Matrilysin-inhibitor complexes: common themes among metalloproteases.
ABSTRACT Matrix metalloproteases are a family of enzymes that play critical roles in the physiological and pathological degradation of the extracellular matrix. These enzymes may be important therapeutic targets for the treatment of various diseases where tissue degradation is part of the pathology, such as cancer and arthritis. Matrilysin is the smallest member of this family of enzymes, all of which require zinc for catalytic activity. The first X-ray crystal structures of human matrilysin are presented. Inhibitors of metalloproteases are often characterized by the chemical group that interacts with the active site zinc of the protein. The structures of matrilysin complexed with hydroxamate (maximum resolution 1.9 A), carboxylate (maximum resolution 2.4 A), and sulfodiimine (maximum resolution 2.3 A) inhibitors are presented here and provide detailed information about how each functional group interacts with the catalytic zinc. Only the zinc-coordination group is variable in this series of inhibitors. Examination of these inhibitor-matrilysin complexes emphasizes the dominant role the zinc-coordinating group plays in determining the relative potencies of the inhibitors. The structures of these matrilysin-inhibitor complexes also provide a basis for comparing the catalytic mechanism of MMPs and other metalloproteins.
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ABSTRACT: Nitric Oxide (NO) and matrix metalloproteinase 9 (MMP-9) levels are found to increase in inflammation states and in cancer, and their levels may be reciprocally modulated. Understanding interactions between NO and MMP-9 is of biological and pharmacological relevance and may prove crucial in designing new therapeutics. The reciprocal interaction between NO and MMP-9 have been studied for nearly twenty years but to our knowledge, are yet to be the subject of a review. This review provides a summary of published data regarding the complex and sometimes contradictory effects of NO on MMP-9. We also analyse molecular mechanisms modulating and mediating NO-MMP-9 interactions. Finally, a potential therapeutic relevance of these interactions is presented.Biochimica et Biophysica Acta 12/2013; DOI:10.1016/j.bbamcr.2013.12.006 · 4.66 Impact Factor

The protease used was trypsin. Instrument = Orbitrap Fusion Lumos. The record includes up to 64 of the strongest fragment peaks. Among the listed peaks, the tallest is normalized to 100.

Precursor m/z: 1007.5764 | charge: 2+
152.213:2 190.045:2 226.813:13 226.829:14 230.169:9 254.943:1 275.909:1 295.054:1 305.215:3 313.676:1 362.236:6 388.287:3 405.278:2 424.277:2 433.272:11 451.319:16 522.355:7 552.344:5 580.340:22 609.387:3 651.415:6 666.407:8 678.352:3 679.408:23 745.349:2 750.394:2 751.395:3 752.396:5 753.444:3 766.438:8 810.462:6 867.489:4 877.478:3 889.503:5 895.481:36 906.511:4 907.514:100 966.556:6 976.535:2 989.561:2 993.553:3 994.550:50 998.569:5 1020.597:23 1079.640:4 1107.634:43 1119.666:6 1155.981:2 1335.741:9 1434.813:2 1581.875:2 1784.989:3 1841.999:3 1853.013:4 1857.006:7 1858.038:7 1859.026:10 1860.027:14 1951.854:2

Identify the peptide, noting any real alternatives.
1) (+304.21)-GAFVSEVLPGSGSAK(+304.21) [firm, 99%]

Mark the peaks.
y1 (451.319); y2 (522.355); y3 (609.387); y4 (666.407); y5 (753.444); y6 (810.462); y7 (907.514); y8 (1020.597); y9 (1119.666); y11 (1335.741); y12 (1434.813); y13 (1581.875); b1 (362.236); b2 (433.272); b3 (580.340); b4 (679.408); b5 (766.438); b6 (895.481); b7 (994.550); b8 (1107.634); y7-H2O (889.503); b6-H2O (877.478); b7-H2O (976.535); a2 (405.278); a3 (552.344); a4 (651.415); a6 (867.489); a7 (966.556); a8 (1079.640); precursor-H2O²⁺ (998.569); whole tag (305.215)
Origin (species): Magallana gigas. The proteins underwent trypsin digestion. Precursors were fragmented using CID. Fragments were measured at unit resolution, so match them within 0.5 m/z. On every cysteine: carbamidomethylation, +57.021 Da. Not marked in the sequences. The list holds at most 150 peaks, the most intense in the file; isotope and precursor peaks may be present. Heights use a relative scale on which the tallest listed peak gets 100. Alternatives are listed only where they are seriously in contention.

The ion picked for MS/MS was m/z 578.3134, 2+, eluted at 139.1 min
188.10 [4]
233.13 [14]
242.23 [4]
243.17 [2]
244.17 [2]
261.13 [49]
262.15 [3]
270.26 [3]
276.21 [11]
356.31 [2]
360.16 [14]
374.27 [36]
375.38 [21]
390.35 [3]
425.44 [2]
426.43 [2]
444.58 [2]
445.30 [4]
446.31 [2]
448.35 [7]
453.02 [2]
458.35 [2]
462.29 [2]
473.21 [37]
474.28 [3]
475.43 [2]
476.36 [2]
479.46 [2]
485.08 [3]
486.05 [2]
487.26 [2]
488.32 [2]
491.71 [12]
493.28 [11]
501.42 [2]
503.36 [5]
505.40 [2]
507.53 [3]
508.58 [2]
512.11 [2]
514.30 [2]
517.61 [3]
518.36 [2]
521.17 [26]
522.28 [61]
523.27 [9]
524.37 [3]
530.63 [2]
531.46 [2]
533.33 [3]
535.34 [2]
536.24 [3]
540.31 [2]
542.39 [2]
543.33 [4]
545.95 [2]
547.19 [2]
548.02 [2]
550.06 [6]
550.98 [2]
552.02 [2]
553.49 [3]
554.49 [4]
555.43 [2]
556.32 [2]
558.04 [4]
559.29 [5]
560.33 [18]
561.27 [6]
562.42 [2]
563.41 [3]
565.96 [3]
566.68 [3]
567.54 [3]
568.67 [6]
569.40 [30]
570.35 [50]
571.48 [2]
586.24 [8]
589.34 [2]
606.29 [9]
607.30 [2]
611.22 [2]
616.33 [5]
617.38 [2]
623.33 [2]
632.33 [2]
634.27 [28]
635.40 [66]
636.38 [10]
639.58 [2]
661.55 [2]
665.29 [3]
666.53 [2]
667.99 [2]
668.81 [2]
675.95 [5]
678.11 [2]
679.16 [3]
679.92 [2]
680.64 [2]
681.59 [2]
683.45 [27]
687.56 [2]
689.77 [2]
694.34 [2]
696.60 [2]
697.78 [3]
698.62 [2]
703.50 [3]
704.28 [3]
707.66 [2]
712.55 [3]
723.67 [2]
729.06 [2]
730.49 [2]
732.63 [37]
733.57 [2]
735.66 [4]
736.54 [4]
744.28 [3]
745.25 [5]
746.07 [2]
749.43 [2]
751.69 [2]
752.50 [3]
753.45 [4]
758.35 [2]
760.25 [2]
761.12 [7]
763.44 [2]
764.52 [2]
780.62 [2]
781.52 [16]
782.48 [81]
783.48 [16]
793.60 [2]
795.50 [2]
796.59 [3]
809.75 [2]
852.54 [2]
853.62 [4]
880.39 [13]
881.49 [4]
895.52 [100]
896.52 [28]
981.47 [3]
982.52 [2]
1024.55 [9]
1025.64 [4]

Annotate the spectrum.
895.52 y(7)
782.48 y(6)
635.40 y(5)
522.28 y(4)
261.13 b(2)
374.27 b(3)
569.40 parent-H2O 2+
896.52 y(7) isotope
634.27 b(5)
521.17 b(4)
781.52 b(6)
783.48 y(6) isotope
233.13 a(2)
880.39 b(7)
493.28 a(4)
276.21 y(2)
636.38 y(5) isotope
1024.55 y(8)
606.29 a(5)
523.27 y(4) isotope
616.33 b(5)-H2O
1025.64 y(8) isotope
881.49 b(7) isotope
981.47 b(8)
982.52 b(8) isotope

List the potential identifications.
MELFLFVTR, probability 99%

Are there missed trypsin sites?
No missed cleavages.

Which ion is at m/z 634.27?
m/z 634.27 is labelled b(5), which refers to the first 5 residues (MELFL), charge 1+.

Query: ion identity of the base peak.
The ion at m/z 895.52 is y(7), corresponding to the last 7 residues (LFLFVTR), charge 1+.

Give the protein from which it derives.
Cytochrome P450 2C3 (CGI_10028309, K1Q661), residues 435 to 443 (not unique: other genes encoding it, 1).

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ABSTRACT: Membrane type 1 metalloprotease (MT1-MMP) is a membrane-anchored, zinc-dependent protease. MT1-MMP is an important mediator of cell migration and invasion, and overexpression of this enzyme has been correlated with the malignancy of various tumor types. Therefore, modulators of MT1-MMP activity are proposed to possess therapeutic potential in numerous invasive diseases. Here we report the inhibition mode of MT1-MMP by LEM-2/15 antibody, which targets a surface epitope of MT1-MMP. Specifically, the crystal structures of Fab LEM-2/15 in complex with the MT1-MMP surface antigen suggest that conformational swiveling of the enzyme surface loop is required for effective binding and consequent inhibition of MT1-MMP activity on the cell membrane. This inhibition mechanism appears to be effective in controlling active MT1-MMP in endothelial cells and at the leading edge of migratory cancer cells. Copyright © 2015 Elsevier Ltd. All rights reserved.